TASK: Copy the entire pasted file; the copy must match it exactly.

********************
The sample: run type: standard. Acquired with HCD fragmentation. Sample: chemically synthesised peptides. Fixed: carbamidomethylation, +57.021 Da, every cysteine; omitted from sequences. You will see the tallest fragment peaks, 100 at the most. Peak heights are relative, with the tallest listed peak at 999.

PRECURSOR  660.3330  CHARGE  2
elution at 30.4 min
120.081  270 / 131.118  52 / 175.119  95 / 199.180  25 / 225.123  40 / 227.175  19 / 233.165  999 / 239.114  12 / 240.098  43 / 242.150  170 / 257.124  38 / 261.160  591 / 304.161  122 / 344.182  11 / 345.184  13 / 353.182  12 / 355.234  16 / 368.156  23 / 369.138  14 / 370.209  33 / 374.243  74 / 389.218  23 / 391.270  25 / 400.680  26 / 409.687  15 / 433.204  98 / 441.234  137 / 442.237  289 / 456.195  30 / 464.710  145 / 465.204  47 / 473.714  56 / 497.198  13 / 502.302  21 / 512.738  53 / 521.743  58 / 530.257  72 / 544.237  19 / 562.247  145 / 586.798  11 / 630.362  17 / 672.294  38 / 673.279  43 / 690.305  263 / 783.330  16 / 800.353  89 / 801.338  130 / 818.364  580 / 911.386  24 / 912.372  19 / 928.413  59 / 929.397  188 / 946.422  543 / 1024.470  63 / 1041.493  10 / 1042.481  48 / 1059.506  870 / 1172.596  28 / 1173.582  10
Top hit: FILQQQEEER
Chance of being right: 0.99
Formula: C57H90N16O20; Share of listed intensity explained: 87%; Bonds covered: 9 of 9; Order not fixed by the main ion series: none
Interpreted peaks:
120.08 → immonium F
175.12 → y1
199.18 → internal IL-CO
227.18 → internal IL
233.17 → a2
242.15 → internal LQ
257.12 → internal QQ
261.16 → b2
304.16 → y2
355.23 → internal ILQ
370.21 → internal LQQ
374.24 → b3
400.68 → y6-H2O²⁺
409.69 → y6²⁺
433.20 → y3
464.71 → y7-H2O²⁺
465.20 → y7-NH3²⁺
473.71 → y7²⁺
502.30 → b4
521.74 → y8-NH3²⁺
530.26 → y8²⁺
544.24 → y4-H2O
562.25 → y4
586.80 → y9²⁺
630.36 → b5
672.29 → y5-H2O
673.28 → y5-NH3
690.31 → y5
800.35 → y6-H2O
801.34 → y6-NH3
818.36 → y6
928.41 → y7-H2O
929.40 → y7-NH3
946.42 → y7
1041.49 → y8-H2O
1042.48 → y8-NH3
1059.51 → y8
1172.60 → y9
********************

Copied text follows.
The sample: run type: standard. Acquired with HCD fragmentation. Sample: chemically synthesised peptides. Fixed: carbamidomethylation, +57.021 Da, every cysteine; omitted from sequences. You will see the tallest fragment peaks, 100 at the most. Peak heights are relative, with the tallest listed peak at 999.

PRECURSOR  660.3330  CHARGE  2
elution at 30.4 min
120.081  270 / 131.118  52 / 175.119  95 / 199.180  25 / 225.123  40 / 227.175  19 / 233.165  999 / 239.114  12 / 240.098  43 / 242.150  170 / 257.124  38 / 261.160  591 / 304.161  122 / 344.182  11 / 345.184  13 / 353.182  12 / 355.234  16 / 368.156  23 / 369.138  14 / 370.209  33 / 374.243  74 / 389.218  23 / 391.270  25 / 400.680  26 / 409.687  15 / 433.204  98 / 441.234  137 / 442.237  289 / 456.195  30 / 464.710  145 / 465.204  47 / 473.714  56 / 497.198  13 / 502.302  21 / 512.738  53 / 521.743  58 / 530.257  72 / 544.237  19 / 562.247  145 / 586.798  11 / 630.362  17 / 672.294  38 / 673.279  43 / 690.305  263 / 783.330  16 / 800.353  89 / 801.338  130 / 818.364  580 / 911.386  24 / 912.372  19 / 928.413  59 / 929.397  188 / 946.422  543 / 1024.470  63 / 1041.493  10 / 1042.481  48 / 1059.506  870 / 1172.596  28 / 1173.582  10
Top hit: FILQQQEEER
Chance of being right: 0.99
Formula: C57H90N16O20; Share of listed intensity explained: 87%; Bonds covered: 9 of 9; Order not fixed by the main ion series: none
Interpreted peaks:
120.08 → immonium F
175.12 → y1
199.18 → internal IL-CO
227.18 → internal IL
233.17 → a2
242.15 → internal LQ
257.12 → internal QQ
261.16 → b2
304.16 → y2
355.23 → internal ILQ
370.21 → internal LQQ
374.24 → b3
400.68 → y6-H2O²⁺
409.69 → y6²⁺
433.20 → y3
464.71 → y7-H2O²⁺
465.20 → y7-NH3²⁺
473.71 → y7²⁺
502.30 → b4
521.74 → y8-NH3²⁺
530.26 → y8²⁺
544.24 → y4-H2O
562.25 → y4
586.80 → y9²⁺
630.36 → b5
672.29 → y5-H2O
673.28 → y5-NH3
690.31 → y5
800.35 → y6-H2O
801.34 → y6-NH3
818.36 → y6
928.41 → y7-H2O
929.40 → y7-NH3
946.42 → y7
1041.49 → y8-H2O
1042.48 → y8-NH3
1059.51 → y8
1172.60 → y9